•September 30, 2011 • Leave a Comment
Not all misinformation that you see on Facebook is the result of scams and fraud. Some of it is just the unbelievable gullibility of certain people who don’t know that the Onion is a satirical newspaper. Serious, now. Who doesn’t know about the Onion?
One of my personal favorites that caused an uproar on Facebook was about an “$8 billion abortionplex.” According to the story, the government planned to spend $8 billion building a gigantic abortion clinic.
When the Onion published this story, Facebook lit up with comments asking how Planned Parenthood could act so cruelly and how people could stop this from happening. A lot of people prayed that the abortionplex wouldn’t get help and wondered what had happened to American society. All of these comments would make sense… if the article weren’t such an obvious joke.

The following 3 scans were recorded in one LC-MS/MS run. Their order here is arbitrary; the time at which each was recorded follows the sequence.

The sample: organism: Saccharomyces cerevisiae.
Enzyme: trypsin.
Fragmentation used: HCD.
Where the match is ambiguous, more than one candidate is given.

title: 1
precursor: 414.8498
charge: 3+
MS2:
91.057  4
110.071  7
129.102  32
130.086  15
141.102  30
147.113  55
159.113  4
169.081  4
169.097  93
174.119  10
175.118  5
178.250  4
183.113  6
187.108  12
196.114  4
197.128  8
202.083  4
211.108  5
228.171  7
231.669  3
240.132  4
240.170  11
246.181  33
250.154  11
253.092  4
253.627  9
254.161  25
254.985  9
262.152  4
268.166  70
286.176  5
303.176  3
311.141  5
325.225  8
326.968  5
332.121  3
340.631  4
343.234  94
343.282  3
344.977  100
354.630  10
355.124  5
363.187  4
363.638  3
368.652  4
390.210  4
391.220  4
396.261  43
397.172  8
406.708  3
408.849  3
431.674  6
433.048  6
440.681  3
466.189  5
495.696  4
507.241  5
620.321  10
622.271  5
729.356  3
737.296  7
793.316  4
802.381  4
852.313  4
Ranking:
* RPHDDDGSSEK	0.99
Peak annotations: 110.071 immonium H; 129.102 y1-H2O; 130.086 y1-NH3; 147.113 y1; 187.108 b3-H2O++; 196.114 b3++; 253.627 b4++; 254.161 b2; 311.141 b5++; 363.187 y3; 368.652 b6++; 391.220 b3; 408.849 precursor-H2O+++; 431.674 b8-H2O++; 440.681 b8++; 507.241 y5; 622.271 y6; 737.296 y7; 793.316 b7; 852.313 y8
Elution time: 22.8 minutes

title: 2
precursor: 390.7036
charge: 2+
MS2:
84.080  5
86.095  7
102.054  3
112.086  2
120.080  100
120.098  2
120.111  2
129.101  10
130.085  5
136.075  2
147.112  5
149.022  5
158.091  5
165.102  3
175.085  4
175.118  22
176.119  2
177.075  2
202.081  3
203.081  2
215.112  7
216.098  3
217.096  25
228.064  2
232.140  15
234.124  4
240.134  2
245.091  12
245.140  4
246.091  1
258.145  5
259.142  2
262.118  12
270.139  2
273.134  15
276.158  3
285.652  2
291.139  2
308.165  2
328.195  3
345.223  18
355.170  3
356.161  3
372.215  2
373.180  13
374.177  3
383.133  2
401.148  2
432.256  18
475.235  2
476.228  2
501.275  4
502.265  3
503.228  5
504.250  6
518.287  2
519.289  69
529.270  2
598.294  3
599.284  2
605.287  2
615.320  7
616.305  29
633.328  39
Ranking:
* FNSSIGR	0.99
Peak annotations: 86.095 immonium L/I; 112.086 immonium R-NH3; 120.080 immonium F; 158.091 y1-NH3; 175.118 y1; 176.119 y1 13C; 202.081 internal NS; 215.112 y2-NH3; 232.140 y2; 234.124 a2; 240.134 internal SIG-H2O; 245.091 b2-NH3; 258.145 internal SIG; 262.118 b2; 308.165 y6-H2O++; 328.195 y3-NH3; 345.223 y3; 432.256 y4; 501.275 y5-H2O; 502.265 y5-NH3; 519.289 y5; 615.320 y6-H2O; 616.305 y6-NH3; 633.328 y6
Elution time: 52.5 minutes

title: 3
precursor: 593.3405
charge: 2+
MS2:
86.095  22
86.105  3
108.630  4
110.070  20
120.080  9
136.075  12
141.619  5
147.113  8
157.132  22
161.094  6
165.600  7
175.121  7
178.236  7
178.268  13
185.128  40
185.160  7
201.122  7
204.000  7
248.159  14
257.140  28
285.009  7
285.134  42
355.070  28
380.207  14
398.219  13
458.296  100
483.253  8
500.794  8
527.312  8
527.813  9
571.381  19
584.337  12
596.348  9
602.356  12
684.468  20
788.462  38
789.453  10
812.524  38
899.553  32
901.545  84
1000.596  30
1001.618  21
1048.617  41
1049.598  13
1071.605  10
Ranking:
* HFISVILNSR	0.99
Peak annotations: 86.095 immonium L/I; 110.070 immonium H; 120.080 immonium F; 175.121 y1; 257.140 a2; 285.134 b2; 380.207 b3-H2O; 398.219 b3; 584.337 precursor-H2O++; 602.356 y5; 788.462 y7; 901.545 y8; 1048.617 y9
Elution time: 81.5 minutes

The website Literally Unbelievable has started keeping track of Onion articles and tweets taken seriously by Facebookers. You could spend hours gasping at how gullible some people are. One recent post on the headline Scientists Trace Heat Wave to Massive Star at Center of Solar System gor the Facebook comments “What loony teabagging conspiracy nut came up with this one,” which proves once and for all that there are plenty of liberal morons as well as right-wingers.
Another terrific post on the headline “Social Security Scam Robs Elderly by Convincing Them are Dead” says “Some people are so gullible. Yep, that just about covers it.
Seriously people, it’s not a scam. It’s an IQ test.
•September 25, 2011 • Leave a Comment